**½/**** Image A- Sound B+
starring Barbara Hershey, David Carradine, Barry Primus, Bernie Casey
screenplay by Joyce H. Corrington & John William Corrington, based on Sisters of the Road by Bertha Thompson, as told to Ben L. Reitman
directed by Martin Scorsese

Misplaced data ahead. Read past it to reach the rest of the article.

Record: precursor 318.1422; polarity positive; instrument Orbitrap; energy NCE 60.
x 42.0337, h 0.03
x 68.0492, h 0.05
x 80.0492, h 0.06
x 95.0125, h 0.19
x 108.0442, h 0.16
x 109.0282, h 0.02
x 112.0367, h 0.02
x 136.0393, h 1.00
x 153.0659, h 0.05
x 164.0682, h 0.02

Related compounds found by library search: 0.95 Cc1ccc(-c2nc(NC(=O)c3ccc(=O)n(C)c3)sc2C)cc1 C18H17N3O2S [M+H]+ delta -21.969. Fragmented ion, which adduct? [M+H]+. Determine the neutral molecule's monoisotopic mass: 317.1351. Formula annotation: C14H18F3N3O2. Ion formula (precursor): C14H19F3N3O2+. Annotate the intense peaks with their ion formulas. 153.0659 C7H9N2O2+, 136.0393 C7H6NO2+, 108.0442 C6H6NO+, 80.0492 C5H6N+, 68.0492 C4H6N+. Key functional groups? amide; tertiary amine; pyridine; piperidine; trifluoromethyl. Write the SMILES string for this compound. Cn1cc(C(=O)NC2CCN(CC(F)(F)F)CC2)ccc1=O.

by Bill Chambers Although a Martin Scorsese retrospective could easily survive the absence of Boxcar Bertha, the film is a cornerstone of the director's filmography: Without it, there is conceivably no The Last Temptation of Christ--Bertha herself, Barbara Hershey, introduced Scorsese to the Nikos Kazantzakis source novel during production--and no Mean Streets. Because he'd been toiling away on the Hollywood fringe after getting fired from his would-be sophomore effort, 1970's The Honeymoon Killers, for shooting everything in master (an experiment he would repeat to great acclaim with The King of Comedy), Scorsese agreed to helm AIP's umpteenth Bonnie and Clyde wannabe, an in-name-only sequel to the drive-in sensation Bloody Mama (which incidentally starred his future muse, Robert De Niro). "You just spent a year of your life making a piece of shit," went John Cassavetes's immortal response to the results, a critique not so much of the work itself as of Scorsese's decision to play the hired gun. Thus aborted his mission to position himself as one of the California film brats conquering the industry, as Cassavetes's tough-love approach spurred him to return to New York and resurrect the idea for Season of the Witch, a thematic follow-up to Who's That Knocking At My Door that eventually became Mean Streets.